The trip will bear none of the traditional marks of the first foreign voyage for a presumptive nominee
Trump was the subject of a parliamentary debate on banning him from the U.K.
Donald Trump leaves for Scotland Thursday, briefly escaping his turbulent presidential campaign to attend the official opening of a remodeled golf resort bearing his name.
The foreign trip, Trump’s first as the presumptive Republican nominee, will bear none of the traditional marks of the ritualistic campaign voyage abroad that White House hopefuls have embarked on in recent years. Trump is not slated to meet with any foreign leaders or visit historical sites but instead attend to his multibillion-dollar business interests.
The trip – an unconventional venture emblematic of the real estate mogul’s campaign – comes on the heels of the most unforgiving weeks of Trump’s bid. He faces amped up pressure to abandon his freewheeling ways in favor of the more restrained demeanor typically espoused by a major party nominee.
But rather than a chance to change the political narrative, Scotland may well serve as a potent reminder of the ruthless and eccentric tactics that catapulted Trump to the heights of the business world and helped him clinch the GOP nod – and earned him rebuke from global leaders.
After the ribbon-cutting at his course in Turnberry in southwest Scotland on Friday, Trump will travel to another of his golf properties, on the northeast coast near Aberdeen, at the Menie Estate alongside the North Sea, where he waged a relentless effort to move local residents out of their homes to create a luxurious and lucrative golf course.
Once he won permission to develop the golf course in the area, which included protected lands, Trump, whose mother was born in Scotland, continued to fight with local residents on the boundaries of what he boasted would be the “world’s greatest golf course.”
He offered homeowners sums they deemed paltry compared to their homes’ value. When they refused, he sought to use the Scottish legal equivalent of eminent domain to force the homeowners to sell their homes.
When that didn’t work, Trump flipped into battle mode.
He called other houses “ugly” and vowed to block their view – and he did.
“I want to get rid of that house,” Trump said as he visited the golf course in construction during an episode of “Donald J. Trump’s Fabulous World of Golf” on the Golf Channel. “It’s our property, we can do what we want. We are trying to build the greatest course in the world. This house is ugly.”
The house Trump was apparently referring to was David Milne’s, who has lived in a coastguard station-turned-home with his wife for more than two decades.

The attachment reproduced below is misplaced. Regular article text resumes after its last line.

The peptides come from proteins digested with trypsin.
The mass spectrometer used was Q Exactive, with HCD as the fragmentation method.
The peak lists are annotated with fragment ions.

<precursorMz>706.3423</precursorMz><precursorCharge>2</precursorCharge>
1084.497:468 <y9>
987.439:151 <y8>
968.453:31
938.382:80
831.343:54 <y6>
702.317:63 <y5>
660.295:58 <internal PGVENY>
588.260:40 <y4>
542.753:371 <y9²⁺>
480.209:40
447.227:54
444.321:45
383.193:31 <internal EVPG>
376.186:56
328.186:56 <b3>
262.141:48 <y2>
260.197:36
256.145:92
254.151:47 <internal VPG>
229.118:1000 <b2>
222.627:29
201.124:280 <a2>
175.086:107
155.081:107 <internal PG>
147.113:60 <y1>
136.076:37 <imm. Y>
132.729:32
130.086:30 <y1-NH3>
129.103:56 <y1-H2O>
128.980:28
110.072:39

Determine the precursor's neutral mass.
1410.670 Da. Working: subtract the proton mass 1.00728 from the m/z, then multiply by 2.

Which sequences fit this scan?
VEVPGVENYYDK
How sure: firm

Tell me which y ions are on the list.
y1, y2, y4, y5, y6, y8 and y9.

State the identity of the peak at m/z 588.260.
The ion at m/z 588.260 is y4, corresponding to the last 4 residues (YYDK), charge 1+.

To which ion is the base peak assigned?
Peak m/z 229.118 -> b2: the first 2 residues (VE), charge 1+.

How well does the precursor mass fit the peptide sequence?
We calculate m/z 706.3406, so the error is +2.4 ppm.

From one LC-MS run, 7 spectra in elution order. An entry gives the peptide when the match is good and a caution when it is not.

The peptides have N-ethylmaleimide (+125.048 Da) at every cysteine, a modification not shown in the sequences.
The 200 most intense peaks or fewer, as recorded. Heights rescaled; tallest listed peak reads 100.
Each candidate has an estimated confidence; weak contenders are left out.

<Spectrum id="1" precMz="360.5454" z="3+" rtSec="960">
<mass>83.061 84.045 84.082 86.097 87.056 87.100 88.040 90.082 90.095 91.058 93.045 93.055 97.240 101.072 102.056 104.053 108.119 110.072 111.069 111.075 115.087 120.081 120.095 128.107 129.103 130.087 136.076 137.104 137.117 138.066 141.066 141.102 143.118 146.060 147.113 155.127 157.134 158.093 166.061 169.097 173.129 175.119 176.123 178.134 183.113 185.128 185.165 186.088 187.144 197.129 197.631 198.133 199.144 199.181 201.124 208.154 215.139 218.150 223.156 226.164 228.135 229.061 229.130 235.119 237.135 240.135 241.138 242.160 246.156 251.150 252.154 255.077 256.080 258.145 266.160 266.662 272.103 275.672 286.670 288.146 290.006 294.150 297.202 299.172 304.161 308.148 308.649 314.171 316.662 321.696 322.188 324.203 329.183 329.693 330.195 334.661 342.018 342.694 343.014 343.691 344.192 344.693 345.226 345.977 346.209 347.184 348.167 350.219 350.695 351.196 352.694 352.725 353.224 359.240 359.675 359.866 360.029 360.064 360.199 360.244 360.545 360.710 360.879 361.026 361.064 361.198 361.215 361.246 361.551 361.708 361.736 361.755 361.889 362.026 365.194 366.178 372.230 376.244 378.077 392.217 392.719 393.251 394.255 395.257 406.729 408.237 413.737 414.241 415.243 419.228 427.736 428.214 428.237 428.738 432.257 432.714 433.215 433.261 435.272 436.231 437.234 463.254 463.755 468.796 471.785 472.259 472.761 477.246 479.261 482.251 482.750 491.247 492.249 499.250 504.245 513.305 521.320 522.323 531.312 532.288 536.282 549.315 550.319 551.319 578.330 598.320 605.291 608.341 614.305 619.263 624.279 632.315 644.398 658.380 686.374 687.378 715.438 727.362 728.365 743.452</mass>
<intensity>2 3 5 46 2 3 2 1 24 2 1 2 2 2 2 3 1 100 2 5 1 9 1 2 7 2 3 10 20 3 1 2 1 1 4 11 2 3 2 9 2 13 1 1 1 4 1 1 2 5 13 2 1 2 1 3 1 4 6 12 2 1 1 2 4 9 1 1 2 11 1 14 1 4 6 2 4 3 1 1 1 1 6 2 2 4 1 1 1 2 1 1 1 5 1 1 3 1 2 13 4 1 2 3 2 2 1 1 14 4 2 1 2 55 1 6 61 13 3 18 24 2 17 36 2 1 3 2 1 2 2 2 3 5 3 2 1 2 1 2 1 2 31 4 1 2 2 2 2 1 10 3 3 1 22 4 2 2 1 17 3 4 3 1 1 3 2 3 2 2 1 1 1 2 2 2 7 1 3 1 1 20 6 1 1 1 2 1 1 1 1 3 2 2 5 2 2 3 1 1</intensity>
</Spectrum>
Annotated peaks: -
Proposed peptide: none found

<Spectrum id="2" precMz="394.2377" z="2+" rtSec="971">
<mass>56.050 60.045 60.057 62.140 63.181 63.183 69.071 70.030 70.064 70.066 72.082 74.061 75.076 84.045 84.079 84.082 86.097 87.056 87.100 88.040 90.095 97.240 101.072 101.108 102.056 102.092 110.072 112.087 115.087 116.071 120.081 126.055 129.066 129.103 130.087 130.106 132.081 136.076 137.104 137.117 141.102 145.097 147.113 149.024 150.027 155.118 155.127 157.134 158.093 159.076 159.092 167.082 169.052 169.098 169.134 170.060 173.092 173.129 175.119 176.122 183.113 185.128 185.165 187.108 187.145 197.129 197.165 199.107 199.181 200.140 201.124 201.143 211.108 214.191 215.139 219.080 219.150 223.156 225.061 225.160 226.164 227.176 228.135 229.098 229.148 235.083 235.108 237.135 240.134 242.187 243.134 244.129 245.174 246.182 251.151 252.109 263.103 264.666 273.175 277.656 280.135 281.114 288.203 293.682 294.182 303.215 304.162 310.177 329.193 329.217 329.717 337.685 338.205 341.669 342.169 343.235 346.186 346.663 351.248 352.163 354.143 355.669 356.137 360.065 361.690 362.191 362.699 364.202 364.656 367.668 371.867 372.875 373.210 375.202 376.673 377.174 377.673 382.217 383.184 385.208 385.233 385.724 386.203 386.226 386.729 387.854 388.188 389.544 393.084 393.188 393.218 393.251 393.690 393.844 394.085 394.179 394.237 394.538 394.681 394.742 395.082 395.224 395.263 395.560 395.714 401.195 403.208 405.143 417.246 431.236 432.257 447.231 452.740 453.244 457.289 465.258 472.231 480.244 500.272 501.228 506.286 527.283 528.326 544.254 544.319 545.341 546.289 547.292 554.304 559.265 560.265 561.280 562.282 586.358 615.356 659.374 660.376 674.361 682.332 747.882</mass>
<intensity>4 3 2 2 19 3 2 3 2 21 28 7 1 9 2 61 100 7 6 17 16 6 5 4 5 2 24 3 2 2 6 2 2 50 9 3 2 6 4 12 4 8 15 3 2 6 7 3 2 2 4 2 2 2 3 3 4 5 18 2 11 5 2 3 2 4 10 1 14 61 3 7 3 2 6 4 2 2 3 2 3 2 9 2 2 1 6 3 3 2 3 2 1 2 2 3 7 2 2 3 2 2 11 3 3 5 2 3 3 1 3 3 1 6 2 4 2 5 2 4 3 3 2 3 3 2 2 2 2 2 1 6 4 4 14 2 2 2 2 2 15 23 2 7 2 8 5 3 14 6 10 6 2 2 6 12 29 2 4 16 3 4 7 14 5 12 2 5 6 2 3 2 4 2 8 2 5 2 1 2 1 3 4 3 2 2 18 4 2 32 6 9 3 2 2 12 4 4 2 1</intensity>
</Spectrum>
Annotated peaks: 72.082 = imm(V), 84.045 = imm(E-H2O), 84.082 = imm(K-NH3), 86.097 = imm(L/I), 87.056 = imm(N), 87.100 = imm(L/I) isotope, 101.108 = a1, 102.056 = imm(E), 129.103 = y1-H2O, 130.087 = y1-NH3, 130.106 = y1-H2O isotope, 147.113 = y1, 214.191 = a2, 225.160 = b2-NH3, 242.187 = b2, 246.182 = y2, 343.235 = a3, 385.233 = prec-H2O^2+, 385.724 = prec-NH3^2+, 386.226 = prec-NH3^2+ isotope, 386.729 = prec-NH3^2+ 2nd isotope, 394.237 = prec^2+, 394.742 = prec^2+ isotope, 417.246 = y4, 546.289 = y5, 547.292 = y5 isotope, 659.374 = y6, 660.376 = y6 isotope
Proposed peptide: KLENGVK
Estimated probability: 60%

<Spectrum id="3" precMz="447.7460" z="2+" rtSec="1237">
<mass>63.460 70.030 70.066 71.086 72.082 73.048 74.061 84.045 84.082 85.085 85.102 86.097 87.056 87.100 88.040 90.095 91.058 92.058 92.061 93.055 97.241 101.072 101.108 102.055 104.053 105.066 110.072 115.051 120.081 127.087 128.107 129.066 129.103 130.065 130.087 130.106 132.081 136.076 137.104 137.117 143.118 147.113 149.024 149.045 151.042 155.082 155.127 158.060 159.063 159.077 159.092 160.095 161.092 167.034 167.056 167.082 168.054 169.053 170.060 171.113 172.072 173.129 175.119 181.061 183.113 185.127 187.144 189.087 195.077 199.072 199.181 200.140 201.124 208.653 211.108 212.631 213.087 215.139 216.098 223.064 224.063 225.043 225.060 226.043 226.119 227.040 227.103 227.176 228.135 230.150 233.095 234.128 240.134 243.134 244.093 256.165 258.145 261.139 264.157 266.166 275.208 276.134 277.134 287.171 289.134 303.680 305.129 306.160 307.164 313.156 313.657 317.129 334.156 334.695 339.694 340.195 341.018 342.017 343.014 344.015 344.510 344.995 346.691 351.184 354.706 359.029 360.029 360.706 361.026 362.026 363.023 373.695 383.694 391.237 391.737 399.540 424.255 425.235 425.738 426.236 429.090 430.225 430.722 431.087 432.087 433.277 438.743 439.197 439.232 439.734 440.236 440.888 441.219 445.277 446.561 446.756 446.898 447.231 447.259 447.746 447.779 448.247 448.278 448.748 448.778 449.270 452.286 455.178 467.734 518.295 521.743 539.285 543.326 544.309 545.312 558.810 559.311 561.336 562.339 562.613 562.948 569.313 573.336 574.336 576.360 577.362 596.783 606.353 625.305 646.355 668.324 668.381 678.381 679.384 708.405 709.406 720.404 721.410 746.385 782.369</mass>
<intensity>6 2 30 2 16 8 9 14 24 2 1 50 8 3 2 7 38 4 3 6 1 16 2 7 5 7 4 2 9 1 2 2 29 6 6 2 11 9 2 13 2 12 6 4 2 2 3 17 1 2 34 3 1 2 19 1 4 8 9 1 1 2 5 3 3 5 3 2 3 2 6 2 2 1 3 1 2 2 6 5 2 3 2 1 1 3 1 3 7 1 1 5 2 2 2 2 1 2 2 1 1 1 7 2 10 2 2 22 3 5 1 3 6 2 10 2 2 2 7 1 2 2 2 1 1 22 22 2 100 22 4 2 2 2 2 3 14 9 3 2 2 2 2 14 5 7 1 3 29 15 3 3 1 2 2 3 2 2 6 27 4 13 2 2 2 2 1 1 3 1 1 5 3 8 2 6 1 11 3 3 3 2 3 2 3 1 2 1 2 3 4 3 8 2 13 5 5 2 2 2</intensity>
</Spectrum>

“As far as I was concerned, it was intimidation. It was a threatening approach,” Milne said of the 20-foot earth wall Trump built at the edge of his property. “He decided that he couldn’t buy us, so he was going to block us out of his view.”
But Trump didn’t stop at the wall.
Just a few months after Trump’s son, Donald Trump Jr., visited the Milnes to try once more to convince them to sell, workers began planting dozens of trees on the sea-facing side of the Milnes’ land, Milne said.
Milne told CNN Wednesday that his wife had explained to the younger Trump that they refused to sell because of the stunning view of 40 miles of coastline.
Milne compared Trump’s tactics – which he labeled harassment and bullying – to those Trump used in the 2016 race to cut down one opponent after the next in his ultimately successful bid to capture the Republican nomination.
“It’s very much the same thing. He’s quite happy to lie, he’ll dig up complete garbage, that in some cases is completely fictitious. He’s got no morals, no scruples and no integrity,” Milne charged. “The difference is he didn’t succeed here.”
The Trump campaign declined to comment and forwarded CNN’s request for comment to the Trump Organization, which did not respond.
Milne said he has no plans to demonstrate against Trump when he arrives at his golf course on Saturday, but he and several of his fellow Menie Estate residents have already raised a banner of protest: a Mexican flag on each of their properties in the line of sight of Trump’s course.
Milne called the flag on his property “a subtle little message to Trump to remind him that we are still here” and described it as an act of solidarity with the Mexican people and others who have faced Trump’s insults during the campaign.
The residents of Menie Estate aren’t the only ones in the U.K. less than thrilled about Trump’s visit – or the only ones to bring back memories of Trump’s thorny relationship with the British people.
In January, members of Parliament debated a motion to bar the billionaire businessman from the country after nearly 600,000 people signed a petition calling for a ban in the wake of Trump’s proposal to keep all foreign Muslims out of the United States.
The MPs ultimately didn’t vote on whether or not to ban Trump, but they took turns bashing the brash billionaire during several hours of debate.
They slammed Trump’s “words of prejudice,” called him “a ridiculous xenophobe” and described his controversial candidacy as an exercise in “buffoonery.”
British Prime Minister David Cameron also rapped Trump, calling his proposed Muslim ban “divisive, stupid and wrong.”
“It looks like we’re not going to have a very good relationship, who knows,” Trump said last month when asked on British TV about Cameron.
Trump later claimed that he had been invited by 10 Downing to visit, which the Prime Minister’s office denied.
Trump is not scheduled to meet with Cameron, the Scottish premier or any parliamentarians during his visit.
He touches down the day after a contentious referendum on whether the U.K. will leave the European Union, which has dominated Britain in the weeks running up to the vote.